The only condition for access is that users must know their HIV status, current within 6 months. The EK center runs a testing and counseling center in the building across the hall from the computer lab, and issues identity cards to all EK center members. These cards not only grant access to the EK centers resources, but also help with the process of referring HIV positive members to the right treatment and care facilities.

Building the tower

Returning from the survey visit, I plugged the GPS points I’d captured into RadioMobile, the open source link planning software Inveneo uses to do WiFi analysis. RadioMobile uses freely available terrain data captured by the space shuttle to create a three dimensional view of the project area. It combines that with radio propagation models to let us analyze possible antenna locations for WiFi links.

Based on this analysis, Inveneo came up with two options for OHR: lease space on a Kenyan cell provider’s tower on the mainland, or build their own 20m mast high on Mfangano’s Soklo Mountain, and attempt a whopping 90km link all the way back to the province capitol city of Kisumu where high speed internet is readily and affordably available.

OHR, wanting to invest in small Island welders and fabricators as much as possible and to avoid the recurring costs of leasing a tower, chose the second option. OHR also found the mast construction option attractive because it would enable them to setup a community FM radio station to inform Islanders about their services. I have to admit; at the time I was skeptical of OHR’s ability to pull together a 20m mast safe enough for me or other Inveneo engineers to install equipment on, and to get it in exactly the right spot. Then again, I didn’t know OHR’s determination and work ethic as well then as I do now.

With Inveneo’s advice, OHR took on negotiations for the land we’d identified as the “sweet spot” for the tower. Sorting that out involved discussions with the father who owned the land and his two sons he’d divided it between. OHR’s local buy-in was critical here, as we later found a large Kenyan cellular provider had tried and failed to negotiate a land use deal with the farmer. OHR also secured an agreement with the owner of the tallest building in Kisumu to mount a pole and dish on their roof.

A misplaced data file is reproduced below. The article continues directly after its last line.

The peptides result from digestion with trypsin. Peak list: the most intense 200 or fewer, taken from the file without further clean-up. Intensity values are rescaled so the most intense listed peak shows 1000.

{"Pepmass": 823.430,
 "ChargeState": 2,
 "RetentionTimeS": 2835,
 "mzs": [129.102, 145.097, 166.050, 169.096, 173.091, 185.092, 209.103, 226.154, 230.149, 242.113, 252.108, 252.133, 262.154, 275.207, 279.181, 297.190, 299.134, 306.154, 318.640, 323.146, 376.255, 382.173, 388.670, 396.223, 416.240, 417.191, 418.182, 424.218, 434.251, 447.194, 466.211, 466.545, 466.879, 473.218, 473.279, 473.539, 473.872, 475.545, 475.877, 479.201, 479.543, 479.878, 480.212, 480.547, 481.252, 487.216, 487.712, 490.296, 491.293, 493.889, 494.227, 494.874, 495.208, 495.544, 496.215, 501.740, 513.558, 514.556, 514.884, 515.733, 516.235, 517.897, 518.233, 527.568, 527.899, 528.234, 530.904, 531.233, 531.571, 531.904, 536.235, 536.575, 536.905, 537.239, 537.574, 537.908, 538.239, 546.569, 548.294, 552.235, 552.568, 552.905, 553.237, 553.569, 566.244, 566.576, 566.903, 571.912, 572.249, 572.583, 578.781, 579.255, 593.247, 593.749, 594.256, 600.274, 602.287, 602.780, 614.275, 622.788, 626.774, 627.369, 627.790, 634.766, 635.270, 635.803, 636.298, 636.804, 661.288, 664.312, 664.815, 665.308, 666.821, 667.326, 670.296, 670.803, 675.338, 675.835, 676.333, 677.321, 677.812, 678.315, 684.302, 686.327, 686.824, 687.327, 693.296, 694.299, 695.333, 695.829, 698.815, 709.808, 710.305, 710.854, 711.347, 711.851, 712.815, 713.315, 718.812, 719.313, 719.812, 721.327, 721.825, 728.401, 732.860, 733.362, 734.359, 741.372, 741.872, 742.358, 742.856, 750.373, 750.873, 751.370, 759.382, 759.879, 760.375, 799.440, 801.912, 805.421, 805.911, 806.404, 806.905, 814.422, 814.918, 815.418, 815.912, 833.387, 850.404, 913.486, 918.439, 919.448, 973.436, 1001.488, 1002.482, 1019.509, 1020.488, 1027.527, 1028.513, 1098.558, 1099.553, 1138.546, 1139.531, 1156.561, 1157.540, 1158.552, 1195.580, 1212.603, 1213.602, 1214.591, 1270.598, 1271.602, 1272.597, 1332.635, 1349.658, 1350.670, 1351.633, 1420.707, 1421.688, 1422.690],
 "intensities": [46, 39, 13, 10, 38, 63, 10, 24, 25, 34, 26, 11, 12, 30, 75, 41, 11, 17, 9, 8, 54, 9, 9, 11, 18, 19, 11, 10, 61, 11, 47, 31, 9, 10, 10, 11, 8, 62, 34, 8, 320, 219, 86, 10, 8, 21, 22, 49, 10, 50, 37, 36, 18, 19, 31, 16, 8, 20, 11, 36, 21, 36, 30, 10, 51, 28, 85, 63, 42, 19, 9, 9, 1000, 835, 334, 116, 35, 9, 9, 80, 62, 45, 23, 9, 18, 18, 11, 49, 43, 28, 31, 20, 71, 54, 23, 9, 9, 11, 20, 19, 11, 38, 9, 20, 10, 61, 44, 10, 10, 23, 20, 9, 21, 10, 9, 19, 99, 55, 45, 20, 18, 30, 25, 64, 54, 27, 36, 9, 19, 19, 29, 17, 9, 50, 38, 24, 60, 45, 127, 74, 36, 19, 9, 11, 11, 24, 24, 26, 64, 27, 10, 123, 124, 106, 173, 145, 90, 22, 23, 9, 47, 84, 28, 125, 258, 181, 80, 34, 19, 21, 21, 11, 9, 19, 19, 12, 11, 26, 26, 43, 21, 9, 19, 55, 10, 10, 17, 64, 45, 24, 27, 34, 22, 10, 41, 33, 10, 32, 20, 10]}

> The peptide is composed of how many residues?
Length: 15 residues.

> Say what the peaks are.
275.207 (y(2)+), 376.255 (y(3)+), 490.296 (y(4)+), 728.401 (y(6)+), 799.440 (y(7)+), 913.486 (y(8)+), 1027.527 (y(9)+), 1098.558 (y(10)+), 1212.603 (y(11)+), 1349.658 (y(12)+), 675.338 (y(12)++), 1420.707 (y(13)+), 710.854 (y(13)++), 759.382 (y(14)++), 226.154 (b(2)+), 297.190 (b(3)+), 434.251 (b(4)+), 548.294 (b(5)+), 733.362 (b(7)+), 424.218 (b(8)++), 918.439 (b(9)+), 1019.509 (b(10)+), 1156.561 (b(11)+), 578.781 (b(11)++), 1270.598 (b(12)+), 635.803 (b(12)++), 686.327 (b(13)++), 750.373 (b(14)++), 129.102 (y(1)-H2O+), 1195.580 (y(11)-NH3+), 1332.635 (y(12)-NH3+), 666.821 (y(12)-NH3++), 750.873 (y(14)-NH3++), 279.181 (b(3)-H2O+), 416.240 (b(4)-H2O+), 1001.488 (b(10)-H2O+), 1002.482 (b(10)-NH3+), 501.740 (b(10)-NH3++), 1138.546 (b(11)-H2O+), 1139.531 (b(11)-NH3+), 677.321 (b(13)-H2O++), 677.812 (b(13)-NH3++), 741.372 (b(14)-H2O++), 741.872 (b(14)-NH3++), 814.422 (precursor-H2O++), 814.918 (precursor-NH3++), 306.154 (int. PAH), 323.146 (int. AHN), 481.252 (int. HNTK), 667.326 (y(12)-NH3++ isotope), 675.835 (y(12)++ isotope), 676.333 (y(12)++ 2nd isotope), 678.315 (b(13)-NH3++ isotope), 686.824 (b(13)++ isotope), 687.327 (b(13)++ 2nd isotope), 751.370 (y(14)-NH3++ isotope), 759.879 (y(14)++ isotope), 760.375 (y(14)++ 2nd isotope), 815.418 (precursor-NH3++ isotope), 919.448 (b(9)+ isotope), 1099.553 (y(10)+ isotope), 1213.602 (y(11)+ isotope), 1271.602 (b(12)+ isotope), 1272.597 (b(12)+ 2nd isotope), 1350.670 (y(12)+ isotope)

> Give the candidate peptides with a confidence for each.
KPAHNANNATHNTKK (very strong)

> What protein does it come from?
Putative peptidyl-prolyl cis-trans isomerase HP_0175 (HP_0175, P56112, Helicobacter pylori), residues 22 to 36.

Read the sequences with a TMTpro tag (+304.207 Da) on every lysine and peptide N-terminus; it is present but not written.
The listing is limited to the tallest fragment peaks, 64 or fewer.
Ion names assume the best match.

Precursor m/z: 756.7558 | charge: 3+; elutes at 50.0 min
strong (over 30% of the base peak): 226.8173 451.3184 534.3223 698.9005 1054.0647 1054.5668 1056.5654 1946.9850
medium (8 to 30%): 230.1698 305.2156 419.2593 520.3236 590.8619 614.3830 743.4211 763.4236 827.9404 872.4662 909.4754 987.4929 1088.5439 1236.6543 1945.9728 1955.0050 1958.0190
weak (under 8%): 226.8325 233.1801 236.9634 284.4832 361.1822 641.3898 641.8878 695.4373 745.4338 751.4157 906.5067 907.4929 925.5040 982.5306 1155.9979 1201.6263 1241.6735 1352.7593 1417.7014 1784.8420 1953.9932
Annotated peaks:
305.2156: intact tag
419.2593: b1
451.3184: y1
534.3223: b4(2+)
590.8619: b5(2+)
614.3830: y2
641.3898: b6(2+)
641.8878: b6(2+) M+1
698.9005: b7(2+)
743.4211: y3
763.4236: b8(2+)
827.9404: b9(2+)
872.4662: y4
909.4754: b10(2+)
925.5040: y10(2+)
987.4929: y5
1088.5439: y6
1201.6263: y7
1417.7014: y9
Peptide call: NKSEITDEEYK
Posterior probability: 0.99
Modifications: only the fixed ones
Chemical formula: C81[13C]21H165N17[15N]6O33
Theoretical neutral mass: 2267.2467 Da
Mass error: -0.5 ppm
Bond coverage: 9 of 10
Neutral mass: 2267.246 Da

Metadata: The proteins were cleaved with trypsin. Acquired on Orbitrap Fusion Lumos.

OHR did research and consulted with mechanical engineers to come up with a design that could be built by Island welders in 10ft sections. These sections would later be carried up the only footpath to the top of the Island, bolted together, and fitted with tight guy wires.

OHR next had to learn about proper grounding of radio masts. For obvious reasons, tall metal objects on high points tend to attract lightning. Tower grounding involves building a copper cage of sorts out of multiple rings of copper wire buried at the base of the tower. A lightning rod must be mounted high on the tower, and tied into the copper cage. This is essential to be sure sensitive electronic equipment on the tower survives lightning strikes unharmed.

The final step before construction could begin was to sort through the regulatory issues, and particularly in Kenya this is no small feat. Communications, aviation, and environmental regulatory agencies had to be contacted, forms had to be filled out, and fees had to be paid.

OHR navigated all these hurdles with remote technical input from Inveneo and many others, but to keep costs down and to make sure the OHR team was intimately familiar with the details of the project, OHR local staff handled the bulk of the discussions and negations.

A unique wind/solar power system

With the tower in place, OHR just needed electricity. After all, there aren’t exactly wall sockets sprouting out of the corn fields. Mfangano Island does have a small gas burning power plant (essentially a building sized gas generator). However, distribution wires and power poles haven’t been run around the perimeter of the Island yet, let alone to the top of Soklo Mountain. Kenya Power could be paid to install the wires to the mountaintop, but install fees would be enormous, and maintenance would have been extremely challenging.